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Research Methods in the Social Sciences

Causal Design*

Definition and Purpose

Causality studies may be thought of as understanding a phenomenon in terms of conditional statements in the form, “If X, then Y.” This type of research is used to measure what impact a specific change will have on existing norms and assumptions. Most social scientists seek causal explanations that reflect tests of hypotheses. Causal effect (nomothetic perspective) occurs when variation in one phenomenon, an independent variable, leads to or results, on average, in variation in another phenomenon, the dependent variable.

Conditions necessary for determining causality:

  • Empirical association--a valid conclusion is based on finding an association between the independent variable and the dependent variable.
  • Appropriate time order--to conclude that causation was involved, one must see that cases were exposed to variation in the independent variable before variation in the dependent variable.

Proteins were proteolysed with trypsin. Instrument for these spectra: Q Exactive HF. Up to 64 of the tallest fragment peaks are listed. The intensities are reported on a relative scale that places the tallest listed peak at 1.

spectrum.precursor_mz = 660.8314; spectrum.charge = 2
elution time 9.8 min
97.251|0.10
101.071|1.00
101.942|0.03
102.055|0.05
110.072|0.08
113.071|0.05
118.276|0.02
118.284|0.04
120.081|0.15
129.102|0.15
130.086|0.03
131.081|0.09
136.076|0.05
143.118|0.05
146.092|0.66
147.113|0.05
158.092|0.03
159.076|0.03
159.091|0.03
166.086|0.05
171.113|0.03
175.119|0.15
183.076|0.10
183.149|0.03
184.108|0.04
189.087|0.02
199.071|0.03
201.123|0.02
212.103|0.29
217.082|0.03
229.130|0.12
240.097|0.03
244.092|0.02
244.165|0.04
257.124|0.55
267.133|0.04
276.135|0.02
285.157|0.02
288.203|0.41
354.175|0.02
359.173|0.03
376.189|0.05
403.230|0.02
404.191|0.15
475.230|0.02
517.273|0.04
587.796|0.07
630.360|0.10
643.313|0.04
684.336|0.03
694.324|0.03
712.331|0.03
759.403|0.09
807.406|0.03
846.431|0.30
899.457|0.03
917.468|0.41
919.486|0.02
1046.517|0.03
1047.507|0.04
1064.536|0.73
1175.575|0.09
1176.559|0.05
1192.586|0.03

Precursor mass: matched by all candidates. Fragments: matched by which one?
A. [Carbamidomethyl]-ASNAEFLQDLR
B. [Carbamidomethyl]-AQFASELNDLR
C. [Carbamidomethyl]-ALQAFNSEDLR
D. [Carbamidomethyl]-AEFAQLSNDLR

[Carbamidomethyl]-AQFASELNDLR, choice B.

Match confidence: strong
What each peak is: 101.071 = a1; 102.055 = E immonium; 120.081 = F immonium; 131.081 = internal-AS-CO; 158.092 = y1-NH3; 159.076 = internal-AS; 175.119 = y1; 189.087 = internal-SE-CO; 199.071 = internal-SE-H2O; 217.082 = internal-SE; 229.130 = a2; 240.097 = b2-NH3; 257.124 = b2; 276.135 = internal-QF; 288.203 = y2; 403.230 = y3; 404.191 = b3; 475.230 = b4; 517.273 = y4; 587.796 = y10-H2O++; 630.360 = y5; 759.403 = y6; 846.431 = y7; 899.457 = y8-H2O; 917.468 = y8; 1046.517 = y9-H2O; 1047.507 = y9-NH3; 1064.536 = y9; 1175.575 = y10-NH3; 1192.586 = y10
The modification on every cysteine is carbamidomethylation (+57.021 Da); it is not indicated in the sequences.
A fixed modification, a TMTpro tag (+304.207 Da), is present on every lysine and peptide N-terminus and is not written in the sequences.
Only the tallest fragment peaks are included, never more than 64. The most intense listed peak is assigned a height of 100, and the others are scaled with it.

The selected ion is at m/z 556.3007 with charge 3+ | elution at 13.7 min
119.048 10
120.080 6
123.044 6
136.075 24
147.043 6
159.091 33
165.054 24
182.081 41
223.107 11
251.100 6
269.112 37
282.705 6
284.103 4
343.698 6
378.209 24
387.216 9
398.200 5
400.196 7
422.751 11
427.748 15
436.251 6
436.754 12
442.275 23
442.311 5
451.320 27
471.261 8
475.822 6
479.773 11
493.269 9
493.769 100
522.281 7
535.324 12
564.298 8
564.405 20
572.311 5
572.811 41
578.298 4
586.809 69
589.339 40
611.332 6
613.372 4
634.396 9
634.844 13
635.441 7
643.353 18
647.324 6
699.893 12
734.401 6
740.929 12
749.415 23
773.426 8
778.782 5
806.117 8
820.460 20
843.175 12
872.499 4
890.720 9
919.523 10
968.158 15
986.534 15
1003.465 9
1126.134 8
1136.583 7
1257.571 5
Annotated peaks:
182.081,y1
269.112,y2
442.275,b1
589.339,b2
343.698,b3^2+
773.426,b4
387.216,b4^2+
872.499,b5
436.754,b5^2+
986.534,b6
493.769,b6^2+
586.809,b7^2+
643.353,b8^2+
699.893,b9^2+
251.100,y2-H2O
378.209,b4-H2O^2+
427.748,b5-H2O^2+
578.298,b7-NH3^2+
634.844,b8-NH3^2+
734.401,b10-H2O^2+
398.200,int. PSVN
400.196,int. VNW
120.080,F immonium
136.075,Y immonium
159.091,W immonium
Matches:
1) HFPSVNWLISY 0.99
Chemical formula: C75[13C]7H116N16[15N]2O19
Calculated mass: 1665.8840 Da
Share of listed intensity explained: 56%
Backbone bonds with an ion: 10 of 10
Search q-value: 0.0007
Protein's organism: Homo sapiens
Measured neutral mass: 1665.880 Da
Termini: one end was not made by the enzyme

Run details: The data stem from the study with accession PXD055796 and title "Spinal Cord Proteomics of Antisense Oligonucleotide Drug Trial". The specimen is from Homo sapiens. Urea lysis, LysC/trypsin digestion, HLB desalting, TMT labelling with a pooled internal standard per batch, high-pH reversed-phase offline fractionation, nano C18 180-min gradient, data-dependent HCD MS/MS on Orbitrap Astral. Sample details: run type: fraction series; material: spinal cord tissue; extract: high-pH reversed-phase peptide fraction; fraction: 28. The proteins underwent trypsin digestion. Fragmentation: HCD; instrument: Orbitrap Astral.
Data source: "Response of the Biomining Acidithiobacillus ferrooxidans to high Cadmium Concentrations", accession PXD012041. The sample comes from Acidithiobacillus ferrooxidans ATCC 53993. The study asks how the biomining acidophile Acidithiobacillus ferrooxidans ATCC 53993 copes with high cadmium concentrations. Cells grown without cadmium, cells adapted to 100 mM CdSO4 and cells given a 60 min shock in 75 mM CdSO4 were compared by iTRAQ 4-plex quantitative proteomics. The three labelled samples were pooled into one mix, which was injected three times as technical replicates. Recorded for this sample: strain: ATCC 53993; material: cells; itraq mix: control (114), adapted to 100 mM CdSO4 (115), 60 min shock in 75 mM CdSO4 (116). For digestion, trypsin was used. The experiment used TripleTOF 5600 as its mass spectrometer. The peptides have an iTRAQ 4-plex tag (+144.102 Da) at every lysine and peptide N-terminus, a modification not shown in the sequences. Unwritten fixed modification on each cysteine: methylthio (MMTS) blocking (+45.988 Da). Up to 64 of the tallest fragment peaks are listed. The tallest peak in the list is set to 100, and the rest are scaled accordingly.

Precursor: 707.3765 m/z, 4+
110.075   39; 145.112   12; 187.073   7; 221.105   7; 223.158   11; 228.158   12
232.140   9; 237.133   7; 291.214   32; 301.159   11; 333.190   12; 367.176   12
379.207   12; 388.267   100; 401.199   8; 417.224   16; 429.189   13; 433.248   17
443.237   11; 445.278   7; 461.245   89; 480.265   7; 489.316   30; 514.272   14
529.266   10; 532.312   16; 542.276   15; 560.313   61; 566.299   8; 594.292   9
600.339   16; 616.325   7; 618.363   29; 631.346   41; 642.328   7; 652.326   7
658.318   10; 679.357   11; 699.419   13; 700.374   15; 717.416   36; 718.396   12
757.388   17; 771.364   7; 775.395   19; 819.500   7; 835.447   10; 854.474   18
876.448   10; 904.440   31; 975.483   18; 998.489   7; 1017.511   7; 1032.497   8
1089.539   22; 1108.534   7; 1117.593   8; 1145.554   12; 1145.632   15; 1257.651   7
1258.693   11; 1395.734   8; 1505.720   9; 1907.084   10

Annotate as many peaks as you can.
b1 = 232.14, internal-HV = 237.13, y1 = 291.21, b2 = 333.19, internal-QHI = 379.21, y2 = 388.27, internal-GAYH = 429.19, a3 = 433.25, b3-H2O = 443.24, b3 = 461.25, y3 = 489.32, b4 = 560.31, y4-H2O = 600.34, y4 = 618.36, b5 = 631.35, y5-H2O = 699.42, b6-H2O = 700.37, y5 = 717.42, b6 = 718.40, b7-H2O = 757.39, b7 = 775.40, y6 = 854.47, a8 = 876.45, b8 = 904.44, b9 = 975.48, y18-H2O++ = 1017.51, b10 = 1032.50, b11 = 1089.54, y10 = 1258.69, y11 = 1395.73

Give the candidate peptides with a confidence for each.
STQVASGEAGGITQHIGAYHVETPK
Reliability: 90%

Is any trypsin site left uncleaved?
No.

• Nonspuriousness--a relationship between two variables that is not due to variation in a third variable.

What do these studies tell you?

  1. Causality research designs helps researchers understand why the world works the way it does through the process of proving a causal link between variables and eliminating other possibilities.
  2. Replication is possible.
  3. There is greater confidence the study has internal validity due to the systematic subject selection and equity of groups being compared.

What these studies don't tell you?

  1. Not all relationships are casual! The possibility always exists that, by sheer coincidence, two unrelated events appear to be related [e.g., Punxatawney Phil could accurately predict the duration of Winter for five consecutive years but, the fact remains, he's just a big, furry rodent].
  2. Conclusions about causal relationships are difficult to determine due to a variety of extraneous and confounding variables that exist in a social environment. This means causality can only be inferred, never proven.
  3. If two variables are correlated, the cause must come before the effect. However, even though two variables might be causally related, it can sometimes be difficult to determine which variable comes first and therefore to establish which variable is the actual cause and which is the  actual effect.

*Source

Sample Causal Design Studies